Considering how value is created and realised is a key aspect of any data-driven digital health project, the Code identifies a number of potential options: simple royalties, reduced payments for commercial products, equity shares in business, improved datasets – but there is also no simple of single answer.  Members of Covington’s digital health group have advised on numerous data-driven collaborations in the healthcare sector.  Covington recently advised UK healthcare technology company Sensyne Health plc on pioneering strategic research and data processing agreements with three NHS Trust partners. Financial returns generated by Sensyne Health are shared with its NHS Trust partners via equity ownership in Sensyne Health and a share of royalties (further details are available here).

The UK Government also intends to conduct a formal review of the regulatory framework and assessing the commercial models used in technology partnerships in order to address issues such as bias, transparency, liability and accountability.

The UK Government is currently consulting on the Code (a questionnaire on the Code is available here) and intends to publish a final version of the Code in December.


Continue Reading UK Government publishes “Initial code of conduct for data-driven health and care technology” for consultation

On 1 May, 2018 the Centre for Policy Studies (the “CPS”) published its latest paper on the UK’s National Health Service (the “NHS”) entitled “Powerful Patients, Paperless Systems: How New Technology Can Renew The NHS” (the “Paper”). The Paper advocates a “digital first NHS” that adopts a paperless system and enables patients to take full advantage of the continuing digitisation and integration of technology, often referred to as the Fourth Industrial Revolution (“4IR”).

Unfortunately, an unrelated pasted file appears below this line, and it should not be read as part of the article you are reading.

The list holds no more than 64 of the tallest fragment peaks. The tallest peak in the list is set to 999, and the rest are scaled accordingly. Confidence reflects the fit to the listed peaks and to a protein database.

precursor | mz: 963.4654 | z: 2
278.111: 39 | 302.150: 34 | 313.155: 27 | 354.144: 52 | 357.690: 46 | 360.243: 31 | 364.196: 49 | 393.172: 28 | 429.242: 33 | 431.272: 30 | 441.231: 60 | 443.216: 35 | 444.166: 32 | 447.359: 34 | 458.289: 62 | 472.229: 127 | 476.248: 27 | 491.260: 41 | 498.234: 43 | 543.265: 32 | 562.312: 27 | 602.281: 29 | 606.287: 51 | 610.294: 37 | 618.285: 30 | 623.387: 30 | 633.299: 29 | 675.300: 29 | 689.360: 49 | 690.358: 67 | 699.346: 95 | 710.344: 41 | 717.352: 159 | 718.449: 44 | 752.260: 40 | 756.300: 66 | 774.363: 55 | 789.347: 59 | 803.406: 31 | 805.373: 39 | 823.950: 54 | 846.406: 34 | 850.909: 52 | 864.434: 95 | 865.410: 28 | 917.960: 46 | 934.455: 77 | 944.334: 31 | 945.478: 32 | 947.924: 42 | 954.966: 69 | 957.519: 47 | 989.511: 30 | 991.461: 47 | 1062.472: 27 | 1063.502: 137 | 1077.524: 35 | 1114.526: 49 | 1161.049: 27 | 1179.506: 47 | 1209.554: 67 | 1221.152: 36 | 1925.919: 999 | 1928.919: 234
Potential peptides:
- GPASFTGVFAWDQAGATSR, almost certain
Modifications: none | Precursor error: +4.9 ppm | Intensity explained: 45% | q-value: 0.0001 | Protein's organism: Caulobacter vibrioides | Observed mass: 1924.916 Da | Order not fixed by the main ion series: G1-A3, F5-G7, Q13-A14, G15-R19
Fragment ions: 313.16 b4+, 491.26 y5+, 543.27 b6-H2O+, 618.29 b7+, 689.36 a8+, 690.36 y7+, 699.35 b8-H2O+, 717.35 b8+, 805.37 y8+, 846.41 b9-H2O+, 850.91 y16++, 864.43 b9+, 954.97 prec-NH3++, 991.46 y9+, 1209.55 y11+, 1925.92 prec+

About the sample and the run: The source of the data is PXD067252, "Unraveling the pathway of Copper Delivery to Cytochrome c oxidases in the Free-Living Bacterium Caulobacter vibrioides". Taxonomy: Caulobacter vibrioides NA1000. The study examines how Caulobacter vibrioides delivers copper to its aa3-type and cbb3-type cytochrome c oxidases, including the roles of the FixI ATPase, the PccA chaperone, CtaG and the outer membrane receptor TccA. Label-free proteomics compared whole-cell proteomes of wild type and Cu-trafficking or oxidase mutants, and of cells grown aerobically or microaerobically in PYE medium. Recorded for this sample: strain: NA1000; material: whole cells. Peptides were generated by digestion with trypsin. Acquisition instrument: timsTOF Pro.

To facilitate this change the Paper outlines three key targets that should be set by the Department of Health and Social Care, to be achieved by 2028:

  1. Move the NHS to a “digital first” platform and to aim to ensure that all interactions within the health service are digitally driven.
  2. Build an ecosystem of apps and innovation within and around the NHS, to improve patient service and control.
  3. Ensure that the savings made from automation and innovation are put back into frontline services and that budgets for staff R&D and technology training rise in line with overall NHS spending.


Continue Reading Summary of the CPS Paper on the Integration of Technology in the UK’s National Health Service

On the April 25, 2018 the European Commission (the “Commission”) adopted a plan of action to enable the digital transformation of health and care in the Digital Single Market (the “Communication”), intended to put EU citizens at the centre of the healthcare system.  This is to be achieved in three ways:

1. Citizens’ secure access to and sharing of health data

The Commission wishes to ensure that EU citizens should have secure access, anywhere in the EU, to a comprehensive electronic record of their health data. Citizens should remain in control of their health data (wherever it is located) and be able to share it securely with others for purposes chosen by those citizens, for example, medical treatment or research.

The Commission recommends the:

  • development and adoption of a “European electronic health record exchange format”, which would expand the existing eHealth digital services infrastructure; and